Poor, poor Ryan Fitzpatrick. He plays in the AFC East, which means games against the Patriots and Bills … but he also plays for the Dolphins, which means he doesn't get to play against his own team's defense, the worst in the league. Between Buffalo (twice), New England, Pittsburgh, and Baltimore, Fitzpatrick completed 62% of his passes for a 6.5-yard average with four touchdowns, seven interceptions, and 17 sacks. Take away his games the last two weeks against the Jets and Giants -- the only teams he has faced that rank in the bottom 10 in pass defense DVOA -- and he would be just behind Dalton for second place on this list. In three games against the two New Jersey clubs (the past two weeks and the first Jets game in November), Fitzpatrick completed 60% of his passes for a 7.1-yard average with five touchdowns, one interception, and nine sacks. He'll close out the year with games against the Bengals, who are very bad, and the Patriots, who are not.

Baker Mayfield, CLE
Passing DYAR: 43
Passing YAR: -78
Difference: +121

As if not enough things had gone wrong for Cleveland this year, they have also had to play a very tough schedule: two games against the Steelers, plus the Ravens, Patriots, 49ers, and Bills. Mayfield completed 59% of his passes in those games for a 6.8-yard average with seven touchdowns, five interceptions, and 18 sacks. He also won three of them -- Mayfield's Browns are the last team to beat the Ravens. He has played three games against notably bad defenses -- the Bengals, Cardinals, and Dolphins -- completing 64% of his throws with a 7.6-yard average, five touchdowns, four interceptions, and only three sacks. Yet the Browns only won one of those games. What a weird year this has been. Mayfield will close the year with rematches against the Ravens and Bengals.


You'll note that this discussion has involved a lot of quarterbacks who have played against defenses in the AFC East. It's surprising, then, that the quarterback who has been hurt most by opponent adjustments play in that same division.

Sam Darnold, NYJ
Passing DYAR: -262
Passing YAR: -67
Difference: -195

Keep in mind that Darnold missed the Jets' first game against New England. He did play against the Patriots in Week 7, and has also played one game each against the Bills and Ravens, completing 54% of his passes for a 4.6-yard average with three touchdowns, five interceptions, and six sacks. Those three games are the only games this year in which Darnold has gotten a boost from opponent adjustments. Otherwise he has played against a who's who of who sucks -- the Raiders, Giants, Bengals, and of course two games against the Dolphins. Including those five contests, Darnold had a six-week stretch where the best opponent he faced was Washington, who came into the week 18th in pass defense DVOA. In those six games, Darnold completed 63% of his passes with a 7.6-yard average, 10 touchdowns, three interceptions, and 13 sacks. Darnold's year is ending with the toughest part of his schedule -- fresh off Thursday night's loss to Baltimore, the Jets finish up with the Steelers and Bills.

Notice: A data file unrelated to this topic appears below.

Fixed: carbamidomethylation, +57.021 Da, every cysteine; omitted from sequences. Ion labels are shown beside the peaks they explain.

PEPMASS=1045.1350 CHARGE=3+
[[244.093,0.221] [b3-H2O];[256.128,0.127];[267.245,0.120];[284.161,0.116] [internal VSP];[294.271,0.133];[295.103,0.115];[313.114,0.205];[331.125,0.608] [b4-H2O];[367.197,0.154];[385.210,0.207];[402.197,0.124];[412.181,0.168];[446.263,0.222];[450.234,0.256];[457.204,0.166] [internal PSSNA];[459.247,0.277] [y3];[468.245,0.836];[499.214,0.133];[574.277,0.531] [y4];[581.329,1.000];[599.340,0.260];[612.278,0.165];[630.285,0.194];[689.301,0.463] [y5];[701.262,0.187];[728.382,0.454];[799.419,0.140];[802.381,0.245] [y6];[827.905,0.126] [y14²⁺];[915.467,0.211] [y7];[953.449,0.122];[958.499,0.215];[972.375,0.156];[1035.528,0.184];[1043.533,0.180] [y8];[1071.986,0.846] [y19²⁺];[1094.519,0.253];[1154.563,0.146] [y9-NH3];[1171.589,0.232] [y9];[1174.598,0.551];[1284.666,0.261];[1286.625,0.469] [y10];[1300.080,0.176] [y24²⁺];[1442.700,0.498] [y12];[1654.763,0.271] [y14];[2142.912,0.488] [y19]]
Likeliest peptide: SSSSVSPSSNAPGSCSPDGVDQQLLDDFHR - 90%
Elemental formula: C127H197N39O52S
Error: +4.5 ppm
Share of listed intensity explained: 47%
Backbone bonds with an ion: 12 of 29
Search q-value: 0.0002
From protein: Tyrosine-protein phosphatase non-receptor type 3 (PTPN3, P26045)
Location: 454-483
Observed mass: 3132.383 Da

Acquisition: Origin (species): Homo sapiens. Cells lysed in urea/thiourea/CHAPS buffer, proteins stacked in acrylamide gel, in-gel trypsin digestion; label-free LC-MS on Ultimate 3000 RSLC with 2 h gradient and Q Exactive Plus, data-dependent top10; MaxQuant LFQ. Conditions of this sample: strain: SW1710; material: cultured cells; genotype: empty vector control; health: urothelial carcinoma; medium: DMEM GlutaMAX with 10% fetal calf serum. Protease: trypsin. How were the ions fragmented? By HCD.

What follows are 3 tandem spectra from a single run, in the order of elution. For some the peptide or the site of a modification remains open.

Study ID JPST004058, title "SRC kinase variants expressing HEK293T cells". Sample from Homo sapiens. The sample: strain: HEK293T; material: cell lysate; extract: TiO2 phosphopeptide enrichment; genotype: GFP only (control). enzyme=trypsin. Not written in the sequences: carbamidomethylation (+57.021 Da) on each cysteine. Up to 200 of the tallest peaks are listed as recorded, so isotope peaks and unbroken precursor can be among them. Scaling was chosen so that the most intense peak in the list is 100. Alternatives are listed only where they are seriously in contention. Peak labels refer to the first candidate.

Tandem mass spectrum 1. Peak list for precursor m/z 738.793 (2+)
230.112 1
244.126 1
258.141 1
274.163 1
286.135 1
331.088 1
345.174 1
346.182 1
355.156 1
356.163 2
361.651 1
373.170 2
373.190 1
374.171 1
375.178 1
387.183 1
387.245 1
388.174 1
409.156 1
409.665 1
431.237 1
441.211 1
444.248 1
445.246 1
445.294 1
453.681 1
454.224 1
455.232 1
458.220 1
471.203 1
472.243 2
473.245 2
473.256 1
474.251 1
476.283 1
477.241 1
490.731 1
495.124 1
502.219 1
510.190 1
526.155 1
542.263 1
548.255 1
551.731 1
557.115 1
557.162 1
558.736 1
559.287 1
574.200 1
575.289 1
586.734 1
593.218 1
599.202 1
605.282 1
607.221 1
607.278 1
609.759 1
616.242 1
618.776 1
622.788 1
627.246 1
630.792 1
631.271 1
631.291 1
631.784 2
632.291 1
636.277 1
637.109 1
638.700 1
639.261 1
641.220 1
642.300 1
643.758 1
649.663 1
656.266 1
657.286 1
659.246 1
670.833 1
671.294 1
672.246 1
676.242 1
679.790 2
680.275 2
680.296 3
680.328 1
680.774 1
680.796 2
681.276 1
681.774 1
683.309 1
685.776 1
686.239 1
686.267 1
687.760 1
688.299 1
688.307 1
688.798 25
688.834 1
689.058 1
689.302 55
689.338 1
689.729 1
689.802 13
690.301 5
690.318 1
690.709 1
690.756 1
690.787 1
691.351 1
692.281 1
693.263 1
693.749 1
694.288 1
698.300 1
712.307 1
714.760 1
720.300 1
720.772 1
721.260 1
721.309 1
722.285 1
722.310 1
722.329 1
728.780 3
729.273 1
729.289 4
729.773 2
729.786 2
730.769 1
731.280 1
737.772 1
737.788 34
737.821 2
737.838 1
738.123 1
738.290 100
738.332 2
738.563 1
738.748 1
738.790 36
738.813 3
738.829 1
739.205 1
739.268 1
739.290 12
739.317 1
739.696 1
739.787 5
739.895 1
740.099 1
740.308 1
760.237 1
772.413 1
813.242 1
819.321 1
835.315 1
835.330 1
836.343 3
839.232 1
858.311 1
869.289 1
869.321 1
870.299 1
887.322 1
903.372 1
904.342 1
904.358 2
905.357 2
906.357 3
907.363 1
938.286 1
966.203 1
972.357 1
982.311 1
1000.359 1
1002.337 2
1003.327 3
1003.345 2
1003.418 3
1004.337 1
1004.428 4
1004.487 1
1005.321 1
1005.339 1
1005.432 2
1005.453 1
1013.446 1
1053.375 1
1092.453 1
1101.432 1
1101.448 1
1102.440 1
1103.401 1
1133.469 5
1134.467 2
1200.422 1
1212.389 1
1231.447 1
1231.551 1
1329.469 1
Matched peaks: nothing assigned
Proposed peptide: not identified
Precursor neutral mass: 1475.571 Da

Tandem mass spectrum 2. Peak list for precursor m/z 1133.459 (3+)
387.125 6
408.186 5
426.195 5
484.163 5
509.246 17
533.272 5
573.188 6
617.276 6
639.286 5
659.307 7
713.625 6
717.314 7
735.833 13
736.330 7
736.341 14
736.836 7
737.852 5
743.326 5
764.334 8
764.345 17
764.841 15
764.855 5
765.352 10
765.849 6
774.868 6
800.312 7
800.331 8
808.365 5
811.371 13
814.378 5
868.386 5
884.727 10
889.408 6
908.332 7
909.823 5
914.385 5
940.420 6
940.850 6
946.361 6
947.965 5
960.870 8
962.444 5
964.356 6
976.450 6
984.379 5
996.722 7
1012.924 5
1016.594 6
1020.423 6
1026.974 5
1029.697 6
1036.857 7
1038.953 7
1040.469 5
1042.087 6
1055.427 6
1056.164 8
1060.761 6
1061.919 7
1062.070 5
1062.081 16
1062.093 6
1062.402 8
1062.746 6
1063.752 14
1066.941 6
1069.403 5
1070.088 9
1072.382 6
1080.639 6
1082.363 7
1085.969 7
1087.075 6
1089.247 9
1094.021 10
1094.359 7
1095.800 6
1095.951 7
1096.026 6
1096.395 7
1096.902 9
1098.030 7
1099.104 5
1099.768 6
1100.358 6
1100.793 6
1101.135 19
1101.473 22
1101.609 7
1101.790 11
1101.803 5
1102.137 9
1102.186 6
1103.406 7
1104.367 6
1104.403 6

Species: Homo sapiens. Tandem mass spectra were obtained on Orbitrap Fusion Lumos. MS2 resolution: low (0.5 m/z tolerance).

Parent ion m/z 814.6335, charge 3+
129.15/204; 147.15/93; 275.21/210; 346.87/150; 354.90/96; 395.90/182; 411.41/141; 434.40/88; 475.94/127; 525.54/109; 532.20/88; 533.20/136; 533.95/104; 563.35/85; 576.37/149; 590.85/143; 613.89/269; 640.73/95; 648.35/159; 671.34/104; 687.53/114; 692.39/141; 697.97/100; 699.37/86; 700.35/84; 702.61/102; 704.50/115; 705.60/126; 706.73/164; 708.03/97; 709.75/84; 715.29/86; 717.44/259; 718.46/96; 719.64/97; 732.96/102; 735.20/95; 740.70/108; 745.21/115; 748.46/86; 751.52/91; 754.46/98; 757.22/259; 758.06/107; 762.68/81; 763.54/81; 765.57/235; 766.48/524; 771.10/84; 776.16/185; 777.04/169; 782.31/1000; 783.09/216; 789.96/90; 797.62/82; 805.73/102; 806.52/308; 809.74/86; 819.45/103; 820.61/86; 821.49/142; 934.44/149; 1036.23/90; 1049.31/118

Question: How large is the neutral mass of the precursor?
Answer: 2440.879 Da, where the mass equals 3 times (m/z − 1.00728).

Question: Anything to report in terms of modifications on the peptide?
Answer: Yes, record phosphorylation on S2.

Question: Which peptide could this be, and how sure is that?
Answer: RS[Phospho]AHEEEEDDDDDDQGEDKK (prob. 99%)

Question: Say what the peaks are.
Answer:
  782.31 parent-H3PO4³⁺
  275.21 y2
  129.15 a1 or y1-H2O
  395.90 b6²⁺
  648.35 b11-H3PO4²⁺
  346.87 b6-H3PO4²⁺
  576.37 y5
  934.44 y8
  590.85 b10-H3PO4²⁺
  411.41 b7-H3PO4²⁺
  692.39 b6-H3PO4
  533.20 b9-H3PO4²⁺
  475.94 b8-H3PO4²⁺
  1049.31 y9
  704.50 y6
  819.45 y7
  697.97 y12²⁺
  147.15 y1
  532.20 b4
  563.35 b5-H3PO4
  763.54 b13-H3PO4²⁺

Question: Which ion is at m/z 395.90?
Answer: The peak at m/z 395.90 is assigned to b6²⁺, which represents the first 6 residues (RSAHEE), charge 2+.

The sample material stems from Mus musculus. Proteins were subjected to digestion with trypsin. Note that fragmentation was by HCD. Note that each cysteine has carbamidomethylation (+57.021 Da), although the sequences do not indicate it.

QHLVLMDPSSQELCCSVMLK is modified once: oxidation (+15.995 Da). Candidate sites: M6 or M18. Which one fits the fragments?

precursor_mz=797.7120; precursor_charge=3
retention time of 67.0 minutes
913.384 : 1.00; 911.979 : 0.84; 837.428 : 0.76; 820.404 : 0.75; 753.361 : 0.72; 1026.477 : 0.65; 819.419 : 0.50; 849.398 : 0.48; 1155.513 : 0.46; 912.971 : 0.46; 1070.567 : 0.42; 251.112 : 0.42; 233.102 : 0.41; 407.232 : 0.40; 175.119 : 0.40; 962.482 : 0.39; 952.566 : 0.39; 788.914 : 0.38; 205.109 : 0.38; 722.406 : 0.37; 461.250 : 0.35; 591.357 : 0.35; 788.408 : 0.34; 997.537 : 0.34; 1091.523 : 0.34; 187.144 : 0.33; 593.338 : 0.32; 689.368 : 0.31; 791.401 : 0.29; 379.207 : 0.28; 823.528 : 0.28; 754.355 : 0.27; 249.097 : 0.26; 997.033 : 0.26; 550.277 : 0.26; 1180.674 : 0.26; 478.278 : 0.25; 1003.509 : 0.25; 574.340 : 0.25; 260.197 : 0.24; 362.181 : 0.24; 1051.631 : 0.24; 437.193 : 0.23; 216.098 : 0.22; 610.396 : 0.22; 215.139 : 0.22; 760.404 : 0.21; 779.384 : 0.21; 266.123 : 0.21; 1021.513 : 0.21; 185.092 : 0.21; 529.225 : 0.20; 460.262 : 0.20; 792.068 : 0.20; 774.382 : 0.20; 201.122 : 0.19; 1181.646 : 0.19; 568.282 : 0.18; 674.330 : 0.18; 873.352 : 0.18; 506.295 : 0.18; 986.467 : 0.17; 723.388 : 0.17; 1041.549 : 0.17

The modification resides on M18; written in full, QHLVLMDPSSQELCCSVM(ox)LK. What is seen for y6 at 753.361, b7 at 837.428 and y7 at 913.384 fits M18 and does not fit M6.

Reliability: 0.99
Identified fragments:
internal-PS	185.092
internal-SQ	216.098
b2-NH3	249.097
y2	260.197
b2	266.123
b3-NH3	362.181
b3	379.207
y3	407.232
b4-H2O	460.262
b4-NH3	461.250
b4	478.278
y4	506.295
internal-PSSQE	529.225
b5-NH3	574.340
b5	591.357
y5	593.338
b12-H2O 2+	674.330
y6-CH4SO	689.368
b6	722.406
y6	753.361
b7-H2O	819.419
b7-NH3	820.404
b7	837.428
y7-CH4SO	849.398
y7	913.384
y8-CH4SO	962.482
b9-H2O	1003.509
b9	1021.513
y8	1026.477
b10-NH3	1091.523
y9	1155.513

Jacoby Brissett, IND
Passing DYAR: 450
Passing YAR: 591
Difference: -141

Note that this does not include Brissett's Monday night outing against the Saints, who will be just the second top-10 pass defense Brissett has played this year. Up to this point, the most difficult defense Brissett has faced has been the Chiefs, who rank sixth. He only averaged 5.2 yards per pass with no touchdowns against Kansas City, but he did complete 62% of his passes and threw only one interception with no sacks a 19-13 win. Brissett's easiest opponents have been the Falcons, Raiders, and Texans twice; in those four games, he completed 64% of his passes for 7.0 yards apiece with nine touchdowns, one interception, and three sacks. Brissett will close the year against Carolina (eighth in pass defense DVOA) and Jacksonville (21st) and could pass Darnold when all is said and done.

Josh Allen, BUF
Passing DYAR: -59
Passing YAR: 55
Difference: -114

Hey, look! It's another AFC East quarterback who has only played the Patriots once so far! In addition to New England, Allen has played two other quality defenses in the Ravens and Steelers, and he was helpless in those three games, completing 47% of his passes for 4.8 yards per throw with two touchdowns, four interceptions, and 11 sacks. Meanwhile, Allen has gotten to play the Giants, Bengals, and -- naturally -- the Dolphins (twice), and in those four games he has completed 63% of his passes for 7.6 yards per throw with seven touchdowns, one interception, and a half-dozen sacks. The Bills play in New England on Saturday in Allen's last chance before the playoffs to show he can hold his own against a postseason-caliber defense, then finish up against the Jets in Week 17 (assuming Allen even plays that game).